Domain name disputes

Domain names are becoming increasingly important in today’s business environment and is the subject of many disputes. Many business owners have spent thousands of dollars marketing their trademark or service mark only to find another party improperly holding a similar domain and causing detrimental effects to the business. Specifically, there is a large problem with persons “cybersquatting” or registering domain names in bad faith, which harms the legitimate business owner. These cybersquatters often demand large sums of money to return the domain to the rightful business owner.

The Uniform Domain Name Dispute Resolution Policy (“UDRP”) was adopted by the Internet Corporation for Assigned Names and Numbers (“ICANN”) in 2000 to address disputes between parties over the registration of Internet Domain Names. There are several situations in which the aggrieved party is required to submit to these mandatory administrative proceedings before one of the administrative dispute resolution service providers. A common situation is when a domain name has been registered by a party and is being used in “bad faith”. There are four primary circumstances when this “bad faith” occurs.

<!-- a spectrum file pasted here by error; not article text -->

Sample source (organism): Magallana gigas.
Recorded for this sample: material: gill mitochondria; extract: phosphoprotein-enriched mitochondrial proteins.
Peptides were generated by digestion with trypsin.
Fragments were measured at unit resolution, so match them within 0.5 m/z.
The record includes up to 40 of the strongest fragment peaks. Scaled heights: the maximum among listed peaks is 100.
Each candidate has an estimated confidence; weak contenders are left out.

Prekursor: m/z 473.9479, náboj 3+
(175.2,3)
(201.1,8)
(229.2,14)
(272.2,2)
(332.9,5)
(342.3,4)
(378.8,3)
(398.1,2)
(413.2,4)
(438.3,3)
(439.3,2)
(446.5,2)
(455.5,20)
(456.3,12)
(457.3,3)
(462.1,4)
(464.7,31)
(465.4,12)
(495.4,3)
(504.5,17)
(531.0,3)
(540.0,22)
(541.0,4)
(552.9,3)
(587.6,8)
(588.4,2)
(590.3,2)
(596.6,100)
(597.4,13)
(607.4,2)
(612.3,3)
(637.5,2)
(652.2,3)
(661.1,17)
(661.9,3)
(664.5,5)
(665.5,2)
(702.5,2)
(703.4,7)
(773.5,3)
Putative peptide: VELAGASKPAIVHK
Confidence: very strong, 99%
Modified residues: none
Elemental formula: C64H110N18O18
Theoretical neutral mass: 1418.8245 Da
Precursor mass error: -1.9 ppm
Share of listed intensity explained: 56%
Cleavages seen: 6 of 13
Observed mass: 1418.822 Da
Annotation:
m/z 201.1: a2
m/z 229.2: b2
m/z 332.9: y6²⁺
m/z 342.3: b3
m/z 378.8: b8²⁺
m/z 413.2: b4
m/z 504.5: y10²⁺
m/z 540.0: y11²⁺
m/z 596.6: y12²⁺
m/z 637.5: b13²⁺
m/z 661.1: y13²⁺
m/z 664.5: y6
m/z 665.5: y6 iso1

First, when a person acquires domain names primarily for selling the domain name registration to the rightful owner of a trademark or service mark for a commercial gain. Second, when the domain name is registered to prevent the legitimate business owner from using the domain name for his business. Third, when the registration is primarily for disrupting the business of a competitor. Fourth, when a person uses the registration to confuse consumers and direct the traffic to his or her business.

In order to prevail in the above situations, the rightful trademark owner must show three things. First, the domain name in use is similar or confusing to the actual mark. Second, the person who registered the domain name has no legitimate claim to the name. Third, the registration or use of the domain is in bad faith, which is similar to the above test. If a trademark owner can establish these elements, the domain name will be transferred to him. If you believe you are the rightful owner of a domain name which is being improperly used, please contact one of the attorneys at the Plus IP Firm for assistance.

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